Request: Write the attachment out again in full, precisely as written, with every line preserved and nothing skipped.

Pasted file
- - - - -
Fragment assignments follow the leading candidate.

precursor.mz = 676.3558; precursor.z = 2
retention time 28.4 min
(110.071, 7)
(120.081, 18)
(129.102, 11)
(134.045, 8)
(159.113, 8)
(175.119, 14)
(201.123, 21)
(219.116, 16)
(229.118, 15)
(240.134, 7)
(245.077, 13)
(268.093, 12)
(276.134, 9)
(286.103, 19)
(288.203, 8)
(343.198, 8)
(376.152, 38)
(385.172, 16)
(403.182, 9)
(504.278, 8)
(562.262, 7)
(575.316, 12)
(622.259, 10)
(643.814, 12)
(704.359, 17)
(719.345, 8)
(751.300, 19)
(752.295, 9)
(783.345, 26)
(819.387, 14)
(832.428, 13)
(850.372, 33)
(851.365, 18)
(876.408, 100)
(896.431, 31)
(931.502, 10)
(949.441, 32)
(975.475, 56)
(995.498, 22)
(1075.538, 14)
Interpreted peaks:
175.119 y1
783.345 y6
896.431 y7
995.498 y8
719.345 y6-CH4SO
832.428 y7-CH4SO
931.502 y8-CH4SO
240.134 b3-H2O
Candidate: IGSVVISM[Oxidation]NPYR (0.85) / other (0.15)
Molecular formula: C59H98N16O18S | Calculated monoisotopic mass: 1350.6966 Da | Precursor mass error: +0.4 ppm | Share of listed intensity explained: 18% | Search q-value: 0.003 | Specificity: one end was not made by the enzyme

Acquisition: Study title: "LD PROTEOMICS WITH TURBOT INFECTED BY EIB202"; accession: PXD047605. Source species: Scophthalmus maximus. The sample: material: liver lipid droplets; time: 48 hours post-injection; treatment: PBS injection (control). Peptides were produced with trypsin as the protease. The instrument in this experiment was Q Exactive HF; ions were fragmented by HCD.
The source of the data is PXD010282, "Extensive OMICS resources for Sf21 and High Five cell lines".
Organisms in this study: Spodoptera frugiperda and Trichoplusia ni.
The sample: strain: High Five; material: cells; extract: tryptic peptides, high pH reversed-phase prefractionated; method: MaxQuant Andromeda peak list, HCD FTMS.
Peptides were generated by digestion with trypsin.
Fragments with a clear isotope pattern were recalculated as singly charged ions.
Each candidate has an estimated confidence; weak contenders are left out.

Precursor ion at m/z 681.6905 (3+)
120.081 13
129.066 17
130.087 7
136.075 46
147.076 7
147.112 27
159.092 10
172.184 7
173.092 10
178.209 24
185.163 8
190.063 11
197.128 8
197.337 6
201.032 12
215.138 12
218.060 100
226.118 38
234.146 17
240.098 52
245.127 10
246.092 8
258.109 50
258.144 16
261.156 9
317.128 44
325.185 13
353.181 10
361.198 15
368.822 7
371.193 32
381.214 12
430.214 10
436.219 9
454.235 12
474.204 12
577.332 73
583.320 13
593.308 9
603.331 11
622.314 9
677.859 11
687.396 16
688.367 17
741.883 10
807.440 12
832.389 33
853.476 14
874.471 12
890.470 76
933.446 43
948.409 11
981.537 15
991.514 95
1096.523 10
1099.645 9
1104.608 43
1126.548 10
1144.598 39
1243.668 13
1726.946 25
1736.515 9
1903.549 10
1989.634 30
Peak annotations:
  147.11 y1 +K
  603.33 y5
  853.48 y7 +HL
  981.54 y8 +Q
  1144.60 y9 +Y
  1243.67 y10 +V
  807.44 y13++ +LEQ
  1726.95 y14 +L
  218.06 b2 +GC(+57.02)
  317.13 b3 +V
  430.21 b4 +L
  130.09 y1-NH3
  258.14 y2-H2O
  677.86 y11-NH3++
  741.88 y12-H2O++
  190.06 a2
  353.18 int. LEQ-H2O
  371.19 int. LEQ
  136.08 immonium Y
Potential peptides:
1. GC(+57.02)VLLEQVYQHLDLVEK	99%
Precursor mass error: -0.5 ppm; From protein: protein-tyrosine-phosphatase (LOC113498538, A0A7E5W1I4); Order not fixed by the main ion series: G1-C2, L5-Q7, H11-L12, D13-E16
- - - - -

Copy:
Fragment assignments follow the leading candidate.

precursor.mz = 676.3558; precursor.z = 2
retention time 28.4 min
(110.071, 7)
(120.081, 18)
(129.102, 11)
(134.045, 8)
(159.113, 8)
(175.119, 14)
(201.123, 21)
(219.116, 16)
(229.118, 15)
(240.134, 7)
(245.077, 13)
(268.093, 12)
(276.134, 9)
(286.103, 19)
(288.203, 8)
(343.198, 8)
(376.152, 38)
(385.172, 16)
(403.182, 9)
(504.278, 8)
(562.262, 7)
(575.316, 12)
(622.259, 10)
(643.814, 12)
(704.359, 17)
(719.345, 8)
(751.300, 19)
(752.295, 9)
(783.345, 26)
(819.387, 14)
(832.428, 13)
(850.372, 33)
(851.365, 18)
(876.408, 100)
(896.431, 31)
(931.502, 10)
(949.441, 32)
(975.475, 56)
(995.498, 22)
(1075.538, 14)
Interpreted peaks:
175.119 y1
783.345 y6
896.431 y7
995.498 y8
719.345 y6-CH4SO
832.428 y7-CH4SO
931.502 y8-CH4SO
240.134 b3-H2O
Candidate: IGSVVISM[Oxidation]NPYR (0.85) / other (0.15)
Molecular formula: C59H98N16O18S | Calculated monoisotopic mass: 1350.6966 Da | Precursor mass error: +0.4 ppm | Share of listed intensity explained: 18% | Search q-value: 0.003 | Specificity: one end was not made by the enzyme

Acquisition: Study title: "LD PROTEOMICS WITH TURBOT INFECTED BY EIB202"; accession: PXD047605. Source species: Scophthalmus maximus. The sample: material: liver lipid droplets; time: 48 hours post-injection; treatment: PBS injection (control). Peptides were produced with trypsin as the protease. The instrument in this experiment was Q Exactive HF; ions were fragmented by HCD.
The source of the data is PXD010282, "Extensive OMICS resources for Sf21 and High Five cell lines".
Organisms in this study: Spodoptera frugiperda and Trichoplusia ni.
The sample: strain: High Five; material: cells; extract: tryptic peptides, high pH reversed-phase prefractionated; method: MaxQuant Andromeda peak list, HCD FTMS.
Peptides were generated by digestion with trypsin.
Fragments with a clear isotope pattern were recalculated as singly charged ions.
Each candidate has an estimated confidence; weak contenders are left out.

Precursor ion at m/z 681.6905 (3+)
120.081 13
129.066 17
130.087 7
136.075 46
147.076 7
147.112 27
159.092 10
172.184 7
173.092 10
178.209 24
185.163 8
190.063 11
197.128 8
197.337 6
201.032 12
215.138 12
218.060 100
226.118 38
234.146 17
240.098 52
245.127 10
246.092 8
258.109 50
258.144 16
261.156 9
317.128 44
325.185 13
353.181 10
361.198 15
368.822 7
371.193 32
381.214 12
430.214 10
436.219 9
454.235 12
474.204 12
577.332 73
583.320 13
593.308 9
603.331 11
622.314 9
677.859 11
687.396 16
688.367 17
741.883 10
807.440 12
832.389 33
853.476 14
874.471 12
890.470 76
933.446 43
948.409 11
981.537 15
991.514 95
1096.523 10
1099.645 9
1104.608 43
1126.548 10
1144.598 39
1243.668 13
1726.946 25
1736.515 9
1903.549 10
1989.634 30
Peak annotations:
  147.11 y1 +K
  603.33 y5
  853.48 y7 +HL
  981.54 y8 +Q
  1144.60 y9 +Y
  1243.67 y10 +V
  807.44 y13++ +LEQ
  1726.95 y14 +L
  218.06 b2 +GC(+57.02)
  317.13 b3 +V
  430.21 b4 +L
  130.09 y1-NH3
  258.14 y2-H2O
  677.86 y11-NH3++
  741.88 y12-H2O++
  190.06 a2
  353.18 int. LEQ-H2O
  371.19 int. LEQ
  136.08 immonium Y
Potential peptides:
1. GC(+57.02)VLLEQVYQHLDLVEK	99%
Precursor mass error: -0.5 ppm; From protein: protein-tyrosine-phosphatase (LOC113498538, A0A7E5W1I4); Order not fixed by the main ion series: G1-C2, L5-Q7, H11-L12, D13-E16